“Take a deep breath. Exhale.
Again: deep breath; exhale.”
My family doctor was listening to my lungs through a stethoscope as he checked off the items required for my routine physical. He was functioning according to the obvious: no oxygen can be exhaled without it first being inhaled. It is the rhythm of life.
There is a similar rhythm to our spiritual lives. Plenty of people have made the case for the connection between what we put into the development of our spiritual lives and our maturity level (or lack thereof) as a result. Junk in, junk out. Healthy in, healthy out. However, I would like to think of this dialectic in terms of “song in, song out.” Think metaphorically of living our lives as one big, unending song that we sing to the triune God, which also overflows to others. Song in, song out is a profound rhythm of the spiritual life.
It begins with “song in.” There is a text to your life’s song. You don’t have to find it or create it. Instead, it comes to us as a gift from Jesus who speaks truth into our lives, giving us the narrative wherein we find our identity as his disciples. It is none other than the living Word of God (Jesus) that gives us the very words that form the song for our lives. It is composed over time, in stanzas that are added throughout the years. Sometimes the melody has a lively dance-like character; other times the melody is conducive to lament. Either way, our whole life becomes a living, breathing psalm sung to the triune God. So go ahead and inhale!
But “song in” is not worth much without “song out.” Song in must overflow to bless God and others. As we reach out to the lost, the lonely, the enemy, whatever stanza we are on will be used of God to minister to others. This, in turn, becomes a sweet-smelling sacrifice to God. So go ahead and exhale; sing your life song as it comes to you and get ready to be surprised at how your song encourages others.
One day about twenty years ago, I was going through a very challenging time. I recall driving through my city and a tune was stuck in my head. At first, I did not even realize there was a tune going on. Then at one point I thought, “Hey, there’s a song in my heart. But I don’t know what it is!” So, I just listened to the melody for a while and let it take its course. Eventually, I identified it as a Sunday School song that I had sung as a child. Soon, ever word came rushing back to me even though I had not sung that song for thirty years. It was the very word I needed for the day! This little song was part of my life song. A tiny text was part of the grand narrative. It was a gift from Jesus that overflowed into consolation.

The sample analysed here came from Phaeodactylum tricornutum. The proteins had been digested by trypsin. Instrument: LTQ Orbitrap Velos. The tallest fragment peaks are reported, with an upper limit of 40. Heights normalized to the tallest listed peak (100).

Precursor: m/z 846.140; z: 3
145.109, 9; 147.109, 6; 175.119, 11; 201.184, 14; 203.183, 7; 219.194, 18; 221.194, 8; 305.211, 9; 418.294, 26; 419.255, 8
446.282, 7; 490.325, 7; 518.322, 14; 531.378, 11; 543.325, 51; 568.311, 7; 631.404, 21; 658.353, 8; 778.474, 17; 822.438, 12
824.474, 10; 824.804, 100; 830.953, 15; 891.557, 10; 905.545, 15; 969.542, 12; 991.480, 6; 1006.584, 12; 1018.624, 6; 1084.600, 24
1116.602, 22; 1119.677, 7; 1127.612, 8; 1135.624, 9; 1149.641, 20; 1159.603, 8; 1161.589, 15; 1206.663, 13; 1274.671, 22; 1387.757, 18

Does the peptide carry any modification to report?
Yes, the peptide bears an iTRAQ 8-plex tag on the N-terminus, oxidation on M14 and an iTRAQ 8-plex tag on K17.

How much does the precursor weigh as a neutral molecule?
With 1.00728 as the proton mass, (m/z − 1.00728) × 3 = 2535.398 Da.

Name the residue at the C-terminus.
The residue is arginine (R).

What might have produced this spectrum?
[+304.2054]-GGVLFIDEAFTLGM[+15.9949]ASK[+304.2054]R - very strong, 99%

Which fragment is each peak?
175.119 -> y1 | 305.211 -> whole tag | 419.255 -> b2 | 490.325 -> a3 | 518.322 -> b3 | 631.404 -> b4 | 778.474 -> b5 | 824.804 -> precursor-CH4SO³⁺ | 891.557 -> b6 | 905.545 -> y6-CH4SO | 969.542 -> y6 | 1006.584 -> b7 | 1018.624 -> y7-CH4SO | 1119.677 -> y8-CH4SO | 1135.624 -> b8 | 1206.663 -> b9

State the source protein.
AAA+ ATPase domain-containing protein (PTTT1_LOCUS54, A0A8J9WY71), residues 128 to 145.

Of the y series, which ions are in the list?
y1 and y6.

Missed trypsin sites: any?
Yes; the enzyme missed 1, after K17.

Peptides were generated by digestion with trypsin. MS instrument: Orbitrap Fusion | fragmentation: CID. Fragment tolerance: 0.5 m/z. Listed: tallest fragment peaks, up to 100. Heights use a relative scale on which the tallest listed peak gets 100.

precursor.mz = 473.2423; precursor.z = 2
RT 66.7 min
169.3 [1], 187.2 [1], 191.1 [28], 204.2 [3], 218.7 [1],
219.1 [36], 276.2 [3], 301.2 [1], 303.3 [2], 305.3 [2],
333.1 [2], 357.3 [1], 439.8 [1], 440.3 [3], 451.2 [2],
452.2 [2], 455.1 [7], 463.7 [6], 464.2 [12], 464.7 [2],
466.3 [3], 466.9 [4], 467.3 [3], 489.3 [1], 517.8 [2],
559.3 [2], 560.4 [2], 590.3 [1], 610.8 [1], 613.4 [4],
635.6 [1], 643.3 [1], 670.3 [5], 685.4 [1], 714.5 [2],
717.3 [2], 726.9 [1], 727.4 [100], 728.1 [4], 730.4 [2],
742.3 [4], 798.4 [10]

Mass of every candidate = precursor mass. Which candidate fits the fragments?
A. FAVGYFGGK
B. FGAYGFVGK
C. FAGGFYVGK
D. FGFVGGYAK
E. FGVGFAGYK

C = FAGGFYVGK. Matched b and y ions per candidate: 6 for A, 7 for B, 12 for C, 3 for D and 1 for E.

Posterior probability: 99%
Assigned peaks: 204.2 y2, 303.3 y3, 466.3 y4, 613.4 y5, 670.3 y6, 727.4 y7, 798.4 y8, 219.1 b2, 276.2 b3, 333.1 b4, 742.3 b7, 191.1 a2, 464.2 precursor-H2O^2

Inhale…exhale. Song in…song out. Embrace the life song God is writing for you. Then sing it back to God and to anyone who will listen. The Spirit will take it from there, sending you into the world not only to sing your song, but also to listen to the songs of others.
By Mike Colaw
The first thing that comes to my mind when I think of believers in Christ being God’s workmanship, His art, His poem, His song sent and shared with those we encounter in the world is the reality that the charitable love of Christ is the engine. That love is embodied in the Trinity: the Father is always pointing to the Son who is always pointing to the Father and the Spirit, each always pointing to the other, always lifting up the other, always aware of the needs of the other.
What Love Looks Like
The church ought to be a place where charity, as defined by God—that selfless agape love modeled by the Trinity—is practiced. When that is practiced, it becomes natural for us to see the needs of others and respond to them. I define love to my children as “that selfless charity and posture of your heart that does good to another independent of their ability to reciprocate.”
Christ At the Center
We sometimes have this post-modern competitive way of viewing the world and each other, but in the church, it’s way more familial. We are to do life together as a family and that’s how we grow in and practice charity. We as a church value social justice highly, but social justice is not our god—Christ is. Social justice and righteousness is the byproduct of Christocentric living. The song is Christ and we simply sing it. The best way to put this into practice is always turning our eyes and hearts to the true definition and source of love and letting that outpour to the people around us. it’s very important that our worship is Christocentric. I preach, but the reality is it’s probably the music that sits with my people more than the sermons do. Our worship preached and sung is always seeing and defining and expressing the love of God, not just His love for us, but His love at work through us. Then we are truly a song to the world.